It is generally desirable to provide wireless networks that can be configured as flexibly as possible. For example, it might be desired for some stations to be SISO only while other stations are capable of MIMO communications, thereby implementing a mixed MIMO/SISO wireless network. Further still, of the MIMO stations, it might be desirable for some stations to be configured as 2×2 MIMO, while other MIMO stations are 4×4 MIMO. It might also be desirable for some stations to reconfigure themselves for different types of MIMO or SISO configurations during operation as they communicate with other stations on the network. In general, MIMO stations may not know in advance which antenna configuration should be used to receive an incoming frame from the air or to transmit a frame to another station or even which operational mode (e.g., open loop MIMO, close loop MIMO, beam forming, etc.) to use. Moreover, a solution to this problem is desirable.
 The preferred embodiments of the present invention solve the problems noted above by a wireless network in which individual wireless stations can be configured to implement any of a plurality of physical configurations including antenna configurations. Such antenna configurations may include, without limitation, multiple input multiple output (MIMO) and single input single output (SISO). Different types of MIMO configurations can also be implemented such as open loop MIMO and closed loop MIMO.
 In accordance with a preferred embodiment of the invention, another station (e.g., an access point) configures a station for the desired physical configuration by forming and sending a communication frame to the station. The frame includes at least one bit in which the physical configuration information is encoded. The frame may comprise an existing polling frame type or a non-polling frame type. As a polling frame, the configuration information is encoded in a pair of bits that are used for other purposes in other frame types. Preferably, the polling frame is one of a plurality of types of quality of service (QoS) polling frames and the bits used to encode the configuration information otherwise are used to encode frame retry and power management information. As a non-polling frame, the frame preferably comprises one of a plurality of types of QoS non-polling frames and the configuration information is encoded in a field that is otherwise used to encode transmission opportunity time periods in other contexts.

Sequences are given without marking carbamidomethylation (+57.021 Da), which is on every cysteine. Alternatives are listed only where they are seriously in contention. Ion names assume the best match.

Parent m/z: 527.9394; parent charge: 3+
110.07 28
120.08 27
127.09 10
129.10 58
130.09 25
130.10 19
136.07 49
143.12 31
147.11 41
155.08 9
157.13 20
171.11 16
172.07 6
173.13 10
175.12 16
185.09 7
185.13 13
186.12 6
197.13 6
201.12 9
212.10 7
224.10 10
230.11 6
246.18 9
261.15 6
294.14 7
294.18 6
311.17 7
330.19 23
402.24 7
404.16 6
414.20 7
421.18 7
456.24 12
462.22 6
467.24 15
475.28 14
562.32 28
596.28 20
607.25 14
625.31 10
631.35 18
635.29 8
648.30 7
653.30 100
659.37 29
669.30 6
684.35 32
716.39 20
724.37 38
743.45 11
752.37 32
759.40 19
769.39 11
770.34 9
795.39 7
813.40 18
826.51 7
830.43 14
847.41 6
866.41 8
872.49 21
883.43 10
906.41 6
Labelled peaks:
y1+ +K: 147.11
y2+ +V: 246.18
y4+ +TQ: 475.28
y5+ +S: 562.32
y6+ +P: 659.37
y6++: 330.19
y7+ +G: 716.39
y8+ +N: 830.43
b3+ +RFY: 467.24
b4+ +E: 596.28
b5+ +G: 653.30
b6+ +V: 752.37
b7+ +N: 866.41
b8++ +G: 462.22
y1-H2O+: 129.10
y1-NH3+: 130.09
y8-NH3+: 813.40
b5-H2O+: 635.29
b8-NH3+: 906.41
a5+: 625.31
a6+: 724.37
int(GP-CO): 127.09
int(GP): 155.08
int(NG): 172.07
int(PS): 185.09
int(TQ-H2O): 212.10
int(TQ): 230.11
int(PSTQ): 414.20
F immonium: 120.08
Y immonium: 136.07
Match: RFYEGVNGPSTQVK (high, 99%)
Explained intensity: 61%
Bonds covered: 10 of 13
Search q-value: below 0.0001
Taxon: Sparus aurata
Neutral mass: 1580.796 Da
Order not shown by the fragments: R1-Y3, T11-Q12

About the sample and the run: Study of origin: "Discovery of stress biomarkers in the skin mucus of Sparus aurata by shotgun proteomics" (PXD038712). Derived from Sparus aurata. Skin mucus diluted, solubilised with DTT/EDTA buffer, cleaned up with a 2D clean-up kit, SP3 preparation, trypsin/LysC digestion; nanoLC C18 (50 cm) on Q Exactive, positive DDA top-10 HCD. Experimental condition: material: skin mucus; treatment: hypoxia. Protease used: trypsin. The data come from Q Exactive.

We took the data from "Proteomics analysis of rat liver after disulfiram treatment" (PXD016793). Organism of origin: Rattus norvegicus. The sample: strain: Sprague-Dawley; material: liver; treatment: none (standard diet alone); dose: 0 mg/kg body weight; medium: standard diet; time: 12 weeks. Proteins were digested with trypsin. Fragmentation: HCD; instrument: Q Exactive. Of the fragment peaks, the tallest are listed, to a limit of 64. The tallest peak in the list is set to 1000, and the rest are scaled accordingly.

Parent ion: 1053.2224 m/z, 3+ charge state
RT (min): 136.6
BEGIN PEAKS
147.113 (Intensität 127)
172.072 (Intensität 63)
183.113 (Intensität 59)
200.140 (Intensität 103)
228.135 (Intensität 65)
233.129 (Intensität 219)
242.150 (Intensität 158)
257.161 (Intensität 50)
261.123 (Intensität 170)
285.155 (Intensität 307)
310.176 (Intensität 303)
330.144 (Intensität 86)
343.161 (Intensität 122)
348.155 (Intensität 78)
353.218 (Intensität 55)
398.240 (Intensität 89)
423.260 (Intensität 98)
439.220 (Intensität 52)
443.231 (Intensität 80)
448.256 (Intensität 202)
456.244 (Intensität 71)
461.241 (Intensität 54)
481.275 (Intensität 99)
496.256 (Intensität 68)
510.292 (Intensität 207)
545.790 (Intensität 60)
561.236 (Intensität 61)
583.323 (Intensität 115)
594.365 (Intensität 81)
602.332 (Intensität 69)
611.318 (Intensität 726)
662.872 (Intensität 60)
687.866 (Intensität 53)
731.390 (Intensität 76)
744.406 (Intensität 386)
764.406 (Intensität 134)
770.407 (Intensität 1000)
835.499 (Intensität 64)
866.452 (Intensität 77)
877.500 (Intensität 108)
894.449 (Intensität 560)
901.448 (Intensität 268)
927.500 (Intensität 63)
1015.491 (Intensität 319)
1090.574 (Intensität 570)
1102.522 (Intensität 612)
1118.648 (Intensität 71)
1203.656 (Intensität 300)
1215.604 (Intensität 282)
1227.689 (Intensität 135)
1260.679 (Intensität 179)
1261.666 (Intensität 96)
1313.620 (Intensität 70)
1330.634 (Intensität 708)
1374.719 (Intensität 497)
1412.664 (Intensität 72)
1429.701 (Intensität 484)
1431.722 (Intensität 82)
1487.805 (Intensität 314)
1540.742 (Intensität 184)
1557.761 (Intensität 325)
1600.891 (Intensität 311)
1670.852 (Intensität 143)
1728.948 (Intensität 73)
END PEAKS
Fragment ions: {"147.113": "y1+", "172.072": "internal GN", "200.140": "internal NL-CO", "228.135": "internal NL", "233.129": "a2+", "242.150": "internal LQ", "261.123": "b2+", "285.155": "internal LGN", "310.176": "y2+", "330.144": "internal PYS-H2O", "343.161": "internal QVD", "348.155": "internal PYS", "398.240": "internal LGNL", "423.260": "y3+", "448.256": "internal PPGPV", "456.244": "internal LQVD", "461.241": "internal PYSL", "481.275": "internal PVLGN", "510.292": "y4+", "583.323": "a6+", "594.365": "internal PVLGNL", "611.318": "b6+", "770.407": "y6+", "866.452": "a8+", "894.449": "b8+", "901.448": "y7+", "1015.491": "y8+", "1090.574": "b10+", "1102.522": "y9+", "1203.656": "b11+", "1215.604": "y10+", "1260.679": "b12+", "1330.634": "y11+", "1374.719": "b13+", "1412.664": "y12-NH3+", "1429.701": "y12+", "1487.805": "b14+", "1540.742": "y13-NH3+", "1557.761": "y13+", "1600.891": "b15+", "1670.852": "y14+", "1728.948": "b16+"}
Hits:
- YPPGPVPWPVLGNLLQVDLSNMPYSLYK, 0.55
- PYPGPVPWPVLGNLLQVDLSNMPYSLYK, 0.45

In accordance with one aspect of the invention, a method is disclosed of implementing communication frames in a wireless network having a plurality of wireless devices in which some of the devices are capable of different physical layer configurations than other of said devices. This method comprises forming a polling frame including at least one bit in which physical layer configuration information is encoded, the configuration information being capable of specifying whether a SISO antenna configuration is to be used or a MIMO antenna configuration is to be used. The method further includes transmitting the polling frame to a receiving device for decoding by the receiving device and configuring a physical layer of the receiving device in accordance with the physical layer configuration information contained in the polling frame, wherein the polling frame also causes the receiving device to determine whether it has information to return.
 In accordance with another aspect of the invention, a method is also disclosed of implementing communication frames in a wireless network having a plurality of wireless devices in which some of the devices are capable of different physical layer configurations than other of said devices. The method includes forming a non-polling frame including at least one bit in which physical layer configuration information is encoded, the configuration information being capable of specifying whether a SISO antenna configuration is to be used or a MIMO antenna configuration is to be used, transmitting the non-polling frame to a receiving device for decoding by the receiving device, and configuring a physical layer of the receiving device in accordance with the physical layer configuration information contained in the non-polling frame.
 In yet another embodiment, a method is disclosed of coordinating the behavior of a plurality of wireless devices in a wireless network. The method comprises forming a frame to a wireless receiving device to specify the antenna configuration that the receiving device is to use for a subsequent communication, sending the frame to the receiving device, receiving the frame by the receiving device, decoding the frame, and configuring the receiving device to comport with the antenna configuration specified by the frame.
 In yet other embodiments, access points and wireless stations are described which are used in accordance with the methods described herein. The preferred embodiments permit a mix wireless network to be implemented which includes both legacy SISO-only stations and stations capable of either SISO or MIMO configurations. The preferred embodiments efficiently coordinates the behavior of such devices to permit both types of antenna configurations to be used during run-time operation.
 These and other aspects and benefits of the preferred embodiments of the present invention will become apparent upon analyzing the drawings, detailed description and claims, which follow.
 This application is a non-provisional application claiming priority to provisional application Serial No. 60/369,004, filed on Apr. 1, 2002, entitled “MIMO Enhancement Protocol Specification for 802.11e,” the teachings of which are incorporated herein by reference. This application also contains some subject matter that may be somewhat related to non-provisional application Ser. No. 10/188,188, filed on Jul. 2, 2002, entitled “MAC Extensions for Smart Antenna Support,” the teachings of which also are incorporated herein by reference.